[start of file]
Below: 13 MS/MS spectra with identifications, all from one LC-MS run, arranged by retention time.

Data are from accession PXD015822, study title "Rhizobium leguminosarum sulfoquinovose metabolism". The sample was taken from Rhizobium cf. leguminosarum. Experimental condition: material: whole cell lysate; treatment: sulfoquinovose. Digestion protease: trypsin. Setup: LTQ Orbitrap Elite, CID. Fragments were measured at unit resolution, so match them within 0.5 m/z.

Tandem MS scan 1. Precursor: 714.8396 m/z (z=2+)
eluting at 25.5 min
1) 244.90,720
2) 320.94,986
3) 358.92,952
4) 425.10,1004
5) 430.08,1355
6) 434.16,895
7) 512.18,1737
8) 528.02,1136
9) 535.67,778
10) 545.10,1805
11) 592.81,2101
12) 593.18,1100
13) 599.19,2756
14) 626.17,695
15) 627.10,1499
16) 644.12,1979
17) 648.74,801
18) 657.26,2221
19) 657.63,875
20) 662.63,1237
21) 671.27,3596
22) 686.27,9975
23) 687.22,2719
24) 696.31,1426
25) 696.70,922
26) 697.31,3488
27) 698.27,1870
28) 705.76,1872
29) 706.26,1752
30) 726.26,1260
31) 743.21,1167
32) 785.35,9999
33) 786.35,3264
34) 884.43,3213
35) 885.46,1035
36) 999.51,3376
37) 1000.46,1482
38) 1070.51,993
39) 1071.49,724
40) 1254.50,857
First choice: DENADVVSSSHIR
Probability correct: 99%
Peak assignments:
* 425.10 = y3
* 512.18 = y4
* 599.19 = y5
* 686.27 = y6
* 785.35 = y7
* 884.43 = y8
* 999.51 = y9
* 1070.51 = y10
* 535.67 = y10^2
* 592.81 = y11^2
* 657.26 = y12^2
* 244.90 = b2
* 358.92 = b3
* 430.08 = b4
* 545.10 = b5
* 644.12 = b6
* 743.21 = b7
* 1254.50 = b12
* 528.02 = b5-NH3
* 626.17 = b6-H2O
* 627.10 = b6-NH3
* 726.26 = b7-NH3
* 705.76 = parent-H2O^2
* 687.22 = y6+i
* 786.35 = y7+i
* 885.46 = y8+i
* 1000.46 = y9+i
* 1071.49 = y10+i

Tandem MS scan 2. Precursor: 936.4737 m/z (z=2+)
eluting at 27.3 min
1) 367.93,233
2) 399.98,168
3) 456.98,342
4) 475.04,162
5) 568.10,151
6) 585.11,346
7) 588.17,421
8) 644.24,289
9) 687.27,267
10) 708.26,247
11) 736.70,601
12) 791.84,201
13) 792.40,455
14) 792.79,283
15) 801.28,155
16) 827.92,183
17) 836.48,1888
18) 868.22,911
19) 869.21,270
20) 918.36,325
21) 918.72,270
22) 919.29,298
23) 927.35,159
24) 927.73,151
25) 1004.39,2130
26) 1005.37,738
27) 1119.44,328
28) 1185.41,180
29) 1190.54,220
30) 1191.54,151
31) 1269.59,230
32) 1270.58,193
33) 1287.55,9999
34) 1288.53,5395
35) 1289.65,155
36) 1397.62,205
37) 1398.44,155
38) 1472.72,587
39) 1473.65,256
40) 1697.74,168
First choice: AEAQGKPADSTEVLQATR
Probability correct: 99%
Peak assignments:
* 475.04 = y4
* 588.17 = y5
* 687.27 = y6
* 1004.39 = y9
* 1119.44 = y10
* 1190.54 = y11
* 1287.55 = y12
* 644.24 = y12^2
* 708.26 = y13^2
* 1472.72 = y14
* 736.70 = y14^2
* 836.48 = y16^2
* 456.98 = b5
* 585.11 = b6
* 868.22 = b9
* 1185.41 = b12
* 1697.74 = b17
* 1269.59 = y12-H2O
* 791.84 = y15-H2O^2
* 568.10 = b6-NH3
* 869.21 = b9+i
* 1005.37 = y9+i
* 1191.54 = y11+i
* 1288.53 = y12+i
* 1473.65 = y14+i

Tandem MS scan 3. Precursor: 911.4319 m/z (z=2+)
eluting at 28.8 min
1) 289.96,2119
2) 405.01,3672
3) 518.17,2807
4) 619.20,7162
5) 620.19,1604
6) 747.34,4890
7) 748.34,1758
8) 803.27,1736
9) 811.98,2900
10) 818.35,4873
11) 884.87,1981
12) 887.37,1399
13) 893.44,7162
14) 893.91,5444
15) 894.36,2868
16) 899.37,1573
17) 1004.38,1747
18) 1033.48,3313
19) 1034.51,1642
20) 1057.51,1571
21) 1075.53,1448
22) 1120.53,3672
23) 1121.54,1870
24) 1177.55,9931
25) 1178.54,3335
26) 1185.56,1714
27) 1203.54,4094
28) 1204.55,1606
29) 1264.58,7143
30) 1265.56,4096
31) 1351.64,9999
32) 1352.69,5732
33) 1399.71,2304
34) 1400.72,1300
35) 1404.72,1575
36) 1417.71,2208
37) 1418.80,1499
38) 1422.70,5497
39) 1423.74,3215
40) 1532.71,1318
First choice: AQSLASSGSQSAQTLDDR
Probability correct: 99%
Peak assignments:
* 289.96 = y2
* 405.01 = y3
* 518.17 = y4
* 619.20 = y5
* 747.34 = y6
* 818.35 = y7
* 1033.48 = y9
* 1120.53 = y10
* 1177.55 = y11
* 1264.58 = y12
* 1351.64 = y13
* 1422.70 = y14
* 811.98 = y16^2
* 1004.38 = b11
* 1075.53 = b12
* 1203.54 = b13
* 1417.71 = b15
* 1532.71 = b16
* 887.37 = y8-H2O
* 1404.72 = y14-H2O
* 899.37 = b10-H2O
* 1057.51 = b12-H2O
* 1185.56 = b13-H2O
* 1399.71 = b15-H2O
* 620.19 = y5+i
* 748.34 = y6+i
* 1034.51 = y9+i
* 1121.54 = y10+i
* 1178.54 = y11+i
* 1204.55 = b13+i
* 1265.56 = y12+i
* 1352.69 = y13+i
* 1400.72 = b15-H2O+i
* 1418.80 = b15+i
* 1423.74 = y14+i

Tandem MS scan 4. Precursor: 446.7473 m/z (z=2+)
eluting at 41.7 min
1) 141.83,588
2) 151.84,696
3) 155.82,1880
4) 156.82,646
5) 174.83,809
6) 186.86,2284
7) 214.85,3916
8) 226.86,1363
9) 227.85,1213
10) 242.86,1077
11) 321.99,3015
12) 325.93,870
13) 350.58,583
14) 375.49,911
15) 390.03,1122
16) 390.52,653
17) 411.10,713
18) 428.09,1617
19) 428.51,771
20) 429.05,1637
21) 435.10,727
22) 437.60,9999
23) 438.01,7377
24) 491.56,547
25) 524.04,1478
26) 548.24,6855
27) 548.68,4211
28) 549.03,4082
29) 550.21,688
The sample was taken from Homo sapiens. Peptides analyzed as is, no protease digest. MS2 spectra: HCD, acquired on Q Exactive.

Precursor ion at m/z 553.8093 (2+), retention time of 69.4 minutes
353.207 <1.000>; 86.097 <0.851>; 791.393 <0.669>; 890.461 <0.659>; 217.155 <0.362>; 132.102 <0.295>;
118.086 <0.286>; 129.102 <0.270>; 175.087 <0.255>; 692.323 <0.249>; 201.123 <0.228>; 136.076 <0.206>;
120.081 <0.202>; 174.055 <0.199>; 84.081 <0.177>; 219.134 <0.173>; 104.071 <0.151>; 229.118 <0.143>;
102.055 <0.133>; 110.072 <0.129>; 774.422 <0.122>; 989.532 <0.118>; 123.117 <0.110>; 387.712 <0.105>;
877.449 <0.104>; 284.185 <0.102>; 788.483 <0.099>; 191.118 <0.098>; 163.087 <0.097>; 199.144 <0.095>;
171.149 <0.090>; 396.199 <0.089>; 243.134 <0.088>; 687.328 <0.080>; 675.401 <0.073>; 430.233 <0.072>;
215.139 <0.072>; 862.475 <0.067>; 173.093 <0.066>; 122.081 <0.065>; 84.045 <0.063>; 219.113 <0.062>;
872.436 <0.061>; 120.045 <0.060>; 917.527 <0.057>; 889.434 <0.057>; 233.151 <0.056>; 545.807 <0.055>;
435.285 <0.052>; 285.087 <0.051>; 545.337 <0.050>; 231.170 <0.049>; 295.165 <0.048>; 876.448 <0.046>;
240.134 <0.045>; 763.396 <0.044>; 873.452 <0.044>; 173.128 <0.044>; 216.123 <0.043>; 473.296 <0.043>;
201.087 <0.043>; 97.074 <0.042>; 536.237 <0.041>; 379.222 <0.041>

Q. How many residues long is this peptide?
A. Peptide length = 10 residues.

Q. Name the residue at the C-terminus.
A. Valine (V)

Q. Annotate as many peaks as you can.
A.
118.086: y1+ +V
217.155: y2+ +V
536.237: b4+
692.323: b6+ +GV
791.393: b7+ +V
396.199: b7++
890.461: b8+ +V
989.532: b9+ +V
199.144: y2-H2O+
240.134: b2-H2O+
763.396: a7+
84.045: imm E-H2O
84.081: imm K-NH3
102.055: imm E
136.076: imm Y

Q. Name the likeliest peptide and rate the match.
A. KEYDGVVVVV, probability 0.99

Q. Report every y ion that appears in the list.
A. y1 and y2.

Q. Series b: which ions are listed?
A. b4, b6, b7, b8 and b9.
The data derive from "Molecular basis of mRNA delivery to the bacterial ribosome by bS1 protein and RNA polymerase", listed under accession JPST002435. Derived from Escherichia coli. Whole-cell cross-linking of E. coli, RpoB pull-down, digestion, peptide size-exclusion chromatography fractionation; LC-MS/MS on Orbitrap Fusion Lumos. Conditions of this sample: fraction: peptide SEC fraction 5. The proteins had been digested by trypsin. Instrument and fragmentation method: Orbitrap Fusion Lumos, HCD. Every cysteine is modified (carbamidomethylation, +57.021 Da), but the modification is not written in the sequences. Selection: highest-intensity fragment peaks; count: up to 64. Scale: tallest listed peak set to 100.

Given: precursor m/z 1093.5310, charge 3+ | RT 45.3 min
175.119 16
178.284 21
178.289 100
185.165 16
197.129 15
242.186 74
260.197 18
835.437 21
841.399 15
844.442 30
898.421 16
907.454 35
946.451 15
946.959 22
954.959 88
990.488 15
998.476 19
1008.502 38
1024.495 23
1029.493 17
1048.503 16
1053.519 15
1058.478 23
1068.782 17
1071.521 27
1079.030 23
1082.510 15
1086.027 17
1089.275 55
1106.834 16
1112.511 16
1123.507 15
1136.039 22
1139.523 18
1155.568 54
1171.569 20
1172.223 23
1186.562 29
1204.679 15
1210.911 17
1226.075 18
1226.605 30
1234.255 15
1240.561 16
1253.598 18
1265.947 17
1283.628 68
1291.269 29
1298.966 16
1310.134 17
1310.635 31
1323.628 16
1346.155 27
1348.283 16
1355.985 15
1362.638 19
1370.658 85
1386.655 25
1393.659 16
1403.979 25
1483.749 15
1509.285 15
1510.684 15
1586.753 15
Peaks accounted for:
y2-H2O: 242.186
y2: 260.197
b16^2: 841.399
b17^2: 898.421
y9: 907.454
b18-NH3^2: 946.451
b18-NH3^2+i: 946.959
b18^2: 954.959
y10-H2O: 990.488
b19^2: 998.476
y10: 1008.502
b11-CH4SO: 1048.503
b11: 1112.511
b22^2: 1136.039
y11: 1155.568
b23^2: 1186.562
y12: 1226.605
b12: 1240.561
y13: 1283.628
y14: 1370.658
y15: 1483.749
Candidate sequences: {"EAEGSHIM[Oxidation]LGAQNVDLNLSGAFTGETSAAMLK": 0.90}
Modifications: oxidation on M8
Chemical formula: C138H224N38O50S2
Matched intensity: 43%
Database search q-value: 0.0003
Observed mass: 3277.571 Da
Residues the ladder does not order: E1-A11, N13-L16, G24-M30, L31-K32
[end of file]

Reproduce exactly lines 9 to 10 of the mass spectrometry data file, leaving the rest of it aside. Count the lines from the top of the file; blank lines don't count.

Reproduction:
5) 430.08,1355
6) 434.16,895